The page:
Underworld: Blood Wars
Hmph. Happy New Year, indeed. All y’all out there in movie-pass land had a chance to win tickets via the Reader to see an advance screening of Underworld: Blood Wars. But not us critics. Like Henry Hill at the end of Goodfellas, we have to wait around like everyone else.
Speaking of Underworld, I recently had occasion to revisit star Kate Beckinsale in Whit Stillman’s The Last Days of Disco. Amazing. Well, maybe not amazing in the “unbelievable” sense; she was back in front of Stillman’s lens for last year’s Love and Friendship, and it’s clear she hasn’t forgotten how to act. Still: five Underworld movies? Small wonder that Goodfellas director Martin Scorsese says cinema is gone.
Train To Busan (Bu-San-Haeng)
Not that he’s doing much to keep it going, not with his long-delayed passion project Silence, anyway. A young priest’s crisis of faith in the midst of horrific suffering and tangled social circumstances should be catnip for me, but...well, I’ll let Scott’s review suffice. Hmph.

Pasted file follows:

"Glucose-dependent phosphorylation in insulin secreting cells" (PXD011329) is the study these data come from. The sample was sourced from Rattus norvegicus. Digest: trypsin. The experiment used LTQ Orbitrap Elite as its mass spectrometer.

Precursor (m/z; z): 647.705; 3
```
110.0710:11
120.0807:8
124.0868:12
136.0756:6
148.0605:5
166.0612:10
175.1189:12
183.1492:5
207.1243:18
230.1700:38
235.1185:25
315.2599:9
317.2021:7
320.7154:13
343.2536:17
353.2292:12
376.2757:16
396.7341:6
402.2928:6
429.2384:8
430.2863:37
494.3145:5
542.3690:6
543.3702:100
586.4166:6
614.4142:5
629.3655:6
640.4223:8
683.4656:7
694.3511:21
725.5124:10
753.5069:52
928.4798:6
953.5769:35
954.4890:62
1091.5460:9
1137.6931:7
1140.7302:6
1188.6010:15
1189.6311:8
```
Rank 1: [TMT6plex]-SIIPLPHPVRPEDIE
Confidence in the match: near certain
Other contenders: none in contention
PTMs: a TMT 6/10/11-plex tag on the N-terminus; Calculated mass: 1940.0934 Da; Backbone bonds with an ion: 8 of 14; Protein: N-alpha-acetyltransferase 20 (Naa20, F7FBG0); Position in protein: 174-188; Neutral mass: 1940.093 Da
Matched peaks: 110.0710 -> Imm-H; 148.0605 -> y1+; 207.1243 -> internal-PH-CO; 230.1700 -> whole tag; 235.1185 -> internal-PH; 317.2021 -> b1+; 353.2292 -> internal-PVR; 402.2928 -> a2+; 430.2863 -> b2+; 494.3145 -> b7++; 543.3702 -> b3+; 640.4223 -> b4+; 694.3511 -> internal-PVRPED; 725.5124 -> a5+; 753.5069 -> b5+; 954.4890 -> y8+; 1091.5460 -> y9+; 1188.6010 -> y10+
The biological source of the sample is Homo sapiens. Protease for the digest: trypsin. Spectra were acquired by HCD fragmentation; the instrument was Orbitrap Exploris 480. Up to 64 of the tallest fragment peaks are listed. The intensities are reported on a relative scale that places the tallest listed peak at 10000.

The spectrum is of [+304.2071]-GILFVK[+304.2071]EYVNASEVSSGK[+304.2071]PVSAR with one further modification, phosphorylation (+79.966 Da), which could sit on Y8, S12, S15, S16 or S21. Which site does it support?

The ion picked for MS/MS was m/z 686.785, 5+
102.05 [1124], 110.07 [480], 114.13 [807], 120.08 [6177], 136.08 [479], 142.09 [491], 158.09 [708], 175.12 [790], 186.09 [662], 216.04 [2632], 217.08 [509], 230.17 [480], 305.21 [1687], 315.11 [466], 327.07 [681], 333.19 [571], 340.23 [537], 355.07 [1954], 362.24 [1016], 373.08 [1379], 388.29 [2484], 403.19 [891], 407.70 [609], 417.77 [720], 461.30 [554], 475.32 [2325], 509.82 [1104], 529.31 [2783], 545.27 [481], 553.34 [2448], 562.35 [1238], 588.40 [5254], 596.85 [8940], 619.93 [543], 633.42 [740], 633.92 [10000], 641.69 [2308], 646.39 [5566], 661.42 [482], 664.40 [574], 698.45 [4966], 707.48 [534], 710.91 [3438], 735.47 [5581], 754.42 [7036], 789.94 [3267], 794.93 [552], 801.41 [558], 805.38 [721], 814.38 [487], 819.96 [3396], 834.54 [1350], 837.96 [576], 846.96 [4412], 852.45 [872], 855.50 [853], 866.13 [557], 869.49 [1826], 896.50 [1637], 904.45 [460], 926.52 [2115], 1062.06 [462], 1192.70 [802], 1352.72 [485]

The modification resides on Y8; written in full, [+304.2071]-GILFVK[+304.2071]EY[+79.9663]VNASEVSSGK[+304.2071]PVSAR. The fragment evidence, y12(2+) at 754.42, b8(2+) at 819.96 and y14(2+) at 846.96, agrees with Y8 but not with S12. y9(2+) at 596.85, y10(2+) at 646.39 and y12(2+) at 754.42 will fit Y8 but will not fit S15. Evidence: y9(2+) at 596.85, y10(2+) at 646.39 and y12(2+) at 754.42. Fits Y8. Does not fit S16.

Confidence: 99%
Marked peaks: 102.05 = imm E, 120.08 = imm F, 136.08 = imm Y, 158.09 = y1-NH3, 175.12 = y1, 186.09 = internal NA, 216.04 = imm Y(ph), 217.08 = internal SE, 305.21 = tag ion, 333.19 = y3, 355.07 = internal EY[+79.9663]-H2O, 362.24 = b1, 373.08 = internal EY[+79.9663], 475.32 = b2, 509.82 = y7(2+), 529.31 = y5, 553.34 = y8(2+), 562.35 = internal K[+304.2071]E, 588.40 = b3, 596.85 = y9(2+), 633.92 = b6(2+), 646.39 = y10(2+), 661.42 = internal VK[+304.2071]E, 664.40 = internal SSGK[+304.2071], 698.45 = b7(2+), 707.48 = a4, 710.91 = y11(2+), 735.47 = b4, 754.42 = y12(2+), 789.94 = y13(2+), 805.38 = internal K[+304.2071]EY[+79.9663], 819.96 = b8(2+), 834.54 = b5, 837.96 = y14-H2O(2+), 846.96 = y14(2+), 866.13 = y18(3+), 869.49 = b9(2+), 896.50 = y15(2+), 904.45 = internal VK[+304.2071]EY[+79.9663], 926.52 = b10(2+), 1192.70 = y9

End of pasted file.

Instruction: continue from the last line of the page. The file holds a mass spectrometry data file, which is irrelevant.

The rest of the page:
What does it say when Scott prefers a period biopic such as Hidden Figures to the master’s latest? (At the very least, maybe it says that he’s not quite the “ignorant, obviously racist...troll” that at least one of Moonlight’s passionate defenders accuses him of being (see the comments). Hmph!)
As for me, I found all my New Year’s cheer at the Digital Gym, first with the genre excellence of the zombie drama Train to Busan, then with the genre-busting innovation of the memoir-in-documentary-film-clips Cameraperson. Score another one for women in cinema. On the wide-release front, A Monster Calls was a hot psychological mess full of good intentions and grim execution. Pretty visuals, though, the monster excepted.